On Valentine’s Day, local band Toxic Moxie found itself without a voice.
For the past week, singer Sera Stavroula had been sick, and three songs into the group’s set at the Camel, it was clear she needed help. To finish the performance, the band invited members of the audience to join them onstage.
That Toxic Moxie’s audience knows every word to its songs isn’t surprising. Since forming two years ago, the electronic-disco-punk group has gigged relentlessly and established a devoted fan base. Valentine’s Day aside, it’s difficult to imagine the band without the low, haunting vocals of Stavroula, but the group initially took some convincing.
After responding to a post on the band’s Facebook page for a singer, Stavroula was asked to write words to a song that already had been recorded and audition. Still unsold, the band asked her to audition again, writing words to two more songs. Working overnight at the Ronald McDonald House, Stavroula penned the required lyrics and auditioned the next day with only a short nap under her belt.
Now, sitting in the band’s basement practice space underneath Metro Sound and Music on Broad Street, the tight-knit quartet laughs about those early days between sips of cheap beer.
“I’m on a constant trial period,” Stavroula jokes. “They’ll give me 50 days’ notice.”
Trained to sing in groups, Stavroula says there was a bit of a learning curve in becoming the band’s front woman.
“I was a choir kid, so it took me a while to get the power to do this,” says Stavroula, whose voice has been compared to Siouxsie Sioux, Debbie Harry, Grace Slick and Karen O. When her high school choir needed more singers in the male range, Stavroula often sang a tenor part. “I love singing low.”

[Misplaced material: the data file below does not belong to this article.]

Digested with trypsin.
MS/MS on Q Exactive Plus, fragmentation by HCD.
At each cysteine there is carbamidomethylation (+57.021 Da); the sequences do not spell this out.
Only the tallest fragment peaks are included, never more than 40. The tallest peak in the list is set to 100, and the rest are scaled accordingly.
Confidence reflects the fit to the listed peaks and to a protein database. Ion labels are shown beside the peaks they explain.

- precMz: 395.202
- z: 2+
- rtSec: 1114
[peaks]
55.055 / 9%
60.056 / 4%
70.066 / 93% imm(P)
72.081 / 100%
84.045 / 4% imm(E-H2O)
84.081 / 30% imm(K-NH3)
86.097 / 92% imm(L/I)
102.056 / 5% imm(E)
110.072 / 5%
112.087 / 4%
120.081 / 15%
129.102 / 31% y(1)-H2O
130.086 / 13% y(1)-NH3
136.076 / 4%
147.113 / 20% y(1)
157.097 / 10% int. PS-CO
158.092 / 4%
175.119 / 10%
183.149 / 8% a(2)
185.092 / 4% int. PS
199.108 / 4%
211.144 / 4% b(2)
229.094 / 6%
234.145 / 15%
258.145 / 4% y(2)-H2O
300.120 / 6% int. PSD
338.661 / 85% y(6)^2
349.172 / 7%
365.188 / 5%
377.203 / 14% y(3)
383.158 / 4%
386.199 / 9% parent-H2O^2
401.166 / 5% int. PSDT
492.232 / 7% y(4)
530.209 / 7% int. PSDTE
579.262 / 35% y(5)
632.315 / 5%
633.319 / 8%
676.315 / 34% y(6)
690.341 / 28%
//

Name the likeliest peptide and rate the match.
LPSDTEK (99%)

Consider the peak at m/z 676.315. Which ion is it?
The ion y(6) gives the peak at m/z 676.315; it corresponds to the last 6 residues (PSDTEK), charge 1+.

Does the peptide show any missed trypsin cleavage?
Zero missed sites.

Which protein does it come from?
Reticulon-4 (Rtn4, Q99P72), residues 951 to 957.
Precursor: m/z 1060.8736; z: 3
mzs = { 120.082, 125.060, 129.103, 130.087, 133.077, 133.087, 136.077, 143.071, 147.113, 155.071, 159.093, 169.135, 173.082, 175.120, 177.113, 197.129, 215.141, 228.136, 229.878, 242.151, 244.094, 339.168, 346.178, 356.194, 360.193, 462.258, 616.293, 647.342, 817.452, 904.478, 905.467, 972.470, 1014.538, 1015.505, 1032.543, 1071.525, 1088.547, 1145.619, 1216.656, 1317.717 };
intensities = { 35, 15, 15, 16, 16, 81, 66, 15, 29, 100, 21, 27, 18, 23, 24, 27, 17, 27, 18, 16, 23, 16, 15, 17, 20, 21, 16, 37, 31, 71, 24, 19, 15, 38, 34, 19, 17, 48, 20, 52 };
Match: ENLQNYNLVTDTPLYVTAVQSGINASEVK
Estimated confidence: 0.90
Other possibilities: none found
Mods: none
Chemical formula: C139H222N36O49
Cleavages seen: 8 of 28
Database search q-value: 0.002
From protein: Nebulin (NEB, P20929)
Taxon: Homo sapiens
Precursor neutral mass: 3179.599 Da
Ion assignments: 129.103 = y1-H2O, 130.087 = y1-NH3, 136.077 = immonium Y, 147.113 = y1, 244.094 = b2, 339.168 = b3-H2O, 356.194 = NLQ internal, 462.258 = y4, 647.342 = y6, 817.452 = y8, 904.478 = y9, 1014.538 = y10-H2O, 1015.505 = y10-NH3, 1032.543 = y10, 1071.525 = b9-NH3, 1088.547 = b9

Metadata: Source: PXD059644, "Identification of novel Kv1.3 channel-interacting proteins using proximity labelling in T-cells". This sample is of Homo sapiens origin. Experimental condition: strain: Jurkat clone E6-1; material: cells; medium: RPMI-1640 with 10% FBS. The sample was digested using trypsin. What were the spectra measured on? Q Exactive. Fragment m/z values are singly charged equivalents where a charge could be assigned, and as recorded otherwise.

The band compares its style of dance-rock music to LCD Soundsystem and Metric with heavy doses of disco and glam rock thrown in. Past that, there’s good-hearted debate:
“It’s dance music, but it’s not funk music,” says drummer Danny Crawford, who also handles the band’s recording and mixing.
“What?!” guitarist Justin Shear exclaims.
“In the sense that the drums follow the rest of the band,” Crawford says. “There’s a lot of dancelike music out there, but a lot of that gets into that funk groove.”
“I think we sound like a cross between the Rapture and Chic,” Shear says.
Taking a cue from the “Star Wars” franchise, the band’s first two EPs are titled “Episode IV” and “Episode V.” “Episode VI” is due for release in late spring or early summer.
“I think trying to do a full-length album after only being a band for a year, we wouldn’t have made it,” Crawford says.
Though the band’s catchy tunes get the audience moving, a closer listen reveals political themes of environmentalism and gender equality.
“On the surface, you can think of it as something you can dance to and have a good time, but when you listen to Sera’s lyrics, it’s not just some party rock anthem,” says Mitch Kordella, who plays bass, synthesizer and provides backing vocals.
Toxic Moxie stocks its merchandise table with political ’zines and frequently plays fundraisers for organizations it supports, including Rosmy, Girls Rock and the Richmond Reproductive Freedom Project. The band often plays do-it-yourself venues and prides itself in being self-managed and self-sustaining, putting all of its gig money back into the group.
In addition to “Episode VI,” the band plans to release its three EPs on one CD with a bonus track, tentatively titled “VHS Box Set.” Toxic Moxie also plans a split 7-inch with Washington-based orchestral pop group M.H. & His Orchestra, for a late spring or early summer release.
On March 13, Moxie will play the kickoff show for the Frack Off Fest, a weeklong series of events to raise awareness about fracking, the Atlantic Coast Pipeline and the Mountain Valley Pipeline.
“My favorite part about [the band] is the community aspect of it,” says Stavroula, who’s also involved with Rag and Bones Bicycle Co-op in Scott’s Addition. “It’s nice to be able to be a part of a community of people.” S
Toxic Moxie plays with Deaf Scene, Fight Cloud and BRNDA on March 13 at Strange Matter, 929 W. Grace St. Tickets for the 18-and-older show cost $7, and doors open at 9 p.m.